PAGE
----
Twenty-five years ago I was to give a Christmas message to a group of business and professional men. They were well-educated and financially successful leaders in their community. I decided these men should have something a bit more heavy than a Christian moral, like getting along with your neighbor. So I chose to speak on the Incarnation.
This is a basic doctrine in the Christian faith teaching that God came to this earth in the person of Jesus Christ. He was conceived by the power of the Holy Spirit, born of the Virgin Mary, and was the God-man.
After my presentation, the men were free to ask questions. I wondered if they would be too uncomfortable to become involved in the subject. They had come from different churches, and some, I believe, had no faith at all. But one man was troubled about what he had heard and asked if I would spend a few minutes with him. So the two of us met around a cup of coffee.
He told me that it was very difficult for him to believe that Jesus was the God-man. He admitted that, while his name was on a church record, he seldom attended worship service. However, it would not have made much difference because he belonged to the Unitarian Church, which did not teach Jesus was God. What bothered him the most was that he had never heard any of his friends Ð who were members of conservative churches like Lutheran, Presbyterian, Methodist, and Roman Catholic Ð ever refer to Christ as the God-man. In fact, they didn’t talk to him about salvation, life after death, or Christ as Savior and Lord who had died for the sins of the world.
After an hour-long conversation, he said, “Well, I have a lot to take home with me. What you have presented tonight puts a whole new light on the Christian message. Maybe there is a lot more to the Christian faith than I have been led to believe.”
He had heard a voice that night that caught his attention. I offered to meet with him again, but he never called me.
The Advent Season is a marvelous time to help people understand why Jesus came to this earth. The truth Ð that Jesus is God who has come to be our Savior Ð is completely foreign to many people in our communities. They would not question his birth or that he made a real impression on this world as a great religious leader. Yet, when we begin to talk about the incarnation, they do not know what you are talking about.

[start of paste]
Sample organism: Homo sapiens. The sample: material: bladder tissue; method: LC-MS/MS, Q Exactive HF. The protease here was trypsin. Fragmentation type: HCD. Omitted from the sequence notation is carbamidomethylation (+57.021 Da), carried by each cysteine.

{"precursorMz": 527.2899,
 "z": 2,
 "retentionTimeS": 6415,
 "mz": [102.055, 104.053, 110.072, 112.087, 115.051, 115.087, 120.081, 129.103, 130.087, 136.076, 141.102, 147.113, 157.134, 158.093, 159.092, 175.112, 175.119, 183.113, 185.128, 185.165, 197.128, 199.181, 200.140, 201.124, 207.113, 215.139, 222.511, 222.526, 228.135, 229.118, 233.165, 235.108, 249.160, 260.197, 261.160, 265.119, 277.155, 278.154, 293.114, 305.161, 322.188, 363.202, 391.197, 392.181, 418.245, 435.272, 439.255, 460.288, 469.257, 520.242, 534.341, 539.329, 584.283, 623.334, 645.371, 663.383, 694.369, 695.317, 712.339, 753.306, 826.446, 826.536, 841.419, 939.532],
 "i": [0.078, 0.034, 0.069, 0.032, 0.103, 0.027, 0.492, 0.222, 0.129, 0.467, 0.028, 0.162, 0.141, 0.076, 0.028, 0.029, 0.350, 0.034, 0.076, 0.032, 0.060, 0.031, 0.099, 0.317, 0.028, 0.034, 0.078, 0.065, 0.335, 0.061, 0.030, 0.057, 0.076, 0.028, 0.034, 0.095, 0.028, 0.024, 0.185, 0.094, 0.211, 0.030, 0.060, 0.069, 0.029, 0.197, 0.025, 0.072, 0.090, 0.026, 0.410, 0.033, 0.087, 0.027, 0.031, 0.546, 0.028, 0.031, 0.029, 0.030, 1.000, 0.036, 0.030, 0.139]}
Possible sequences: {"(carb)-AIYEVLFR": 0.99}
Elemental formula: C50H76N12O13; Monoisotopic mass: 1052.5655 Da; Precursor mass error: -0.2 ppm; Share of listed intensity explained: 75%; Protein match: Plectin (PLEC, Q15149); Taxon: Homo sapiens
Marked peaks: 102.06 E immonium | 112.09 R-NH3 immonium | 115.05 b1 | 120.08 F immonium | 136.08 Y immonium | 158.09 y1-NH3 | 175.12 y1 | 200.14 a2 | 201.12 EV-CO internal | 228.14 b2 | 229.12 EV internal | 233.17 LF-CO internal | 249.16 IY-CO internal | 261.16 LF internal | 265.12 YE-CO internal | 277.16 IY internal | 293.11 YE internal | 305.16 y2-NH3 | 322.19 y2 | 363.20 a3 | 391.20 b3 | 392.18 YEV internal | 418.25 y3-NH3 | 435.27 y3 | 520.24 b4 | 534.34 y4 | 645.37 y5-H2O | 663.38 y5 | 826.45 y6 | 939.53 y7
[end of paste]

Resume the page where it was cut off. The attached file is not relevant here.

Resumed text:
So let’s take a look at one of the great Advent preachers, John the Baptist. He was the forerunner of Jesus and had come to preach a message of repentance. He was the voice of one crying in the wilderness, “Repent, . . .” “Prepare the way for the Lord, . . .” He who comes after me must increase but I must decrease” (John 3:30).
John did not have an appealing appearance. He lived in a cave near the Dead Sea. The Bible tells us that his clothes were made of camel hair, and he wore a leather belt around his waist. His food was wild honey and locusts.
The people did not go out from Jerusalem and all Judea to see a man wearing beautiful robes, but to hear his message: “Repent, for the kingdom of heaven is near” (Matthew 3:2).
The prophets had been silent for many years, and the people were hungry to receive a word from God. Now they were hearing his voice, but it was a hard voice. Listen, “But when he saw many of the Pharisees and Sadducees coming to where he was baptizing, he said to them, ÔYou brood of vipers! Who warned you to flee from the coming wrath? Produce fruit in keeping with repentance. And do not think you can say to yourselves, ÔWe have Abraham as our father.’ I tell you that out of these stones God can raise up children for Abraham. The ax is already at the root of the trees, and every tree that does not produce good fruit will be cut down and thrown into the fire'” (vs. 7-12).
It was a message that not only criticized, but also challenged. The Advent message faces us up to our sin to remind us how much we need this Savior. Yet it also challenges us to receive him as the incarnate God who wants to be a part of our lives.
While the verses quoted above are difficult to understand, we can learn much from John’s preaching. His words confront us with questions to contemplate. One of them is:
Have we quieted the voice of God to blend our amended Christianity with the culture of our day in order to make it more acceptable in our society?
If we have, the voice of God is not being heard clearly in our churches, and little is happening of a spiritual nature in our society even though the church is abounding in activity. Our good works, done to show love for God and man, without a personal relationship with Jesus Christ, gives no assurance of salvation.
Another Advent question that needs our consideration is:
Can a doubting church be God’s voice in an unbelieving world?
If we are not sure of our message, then how can we expect the world to be serious about what we are saying?
When John pointed his audience to Jesus he said, “Behold, the Lamb of God, who takes away the sin of the world!” (John 1:29). Will our Advent and Christmas services point people to Jesus as the One who has come from God to walk with us and die for our sins? Remember, the man mentioned at the opening of this sermon did not have the slightest understanding of what the incarnation was.
Will your Christmas center around a family relationship only, or will it also include a spiritual relationship with Christ in our midst? The purpose of Advent is to prepare our hearts for that great message of the incarnation when Christ became flesh to be our Savior and Lord. It is a message of encouragement and hope. Share it with others.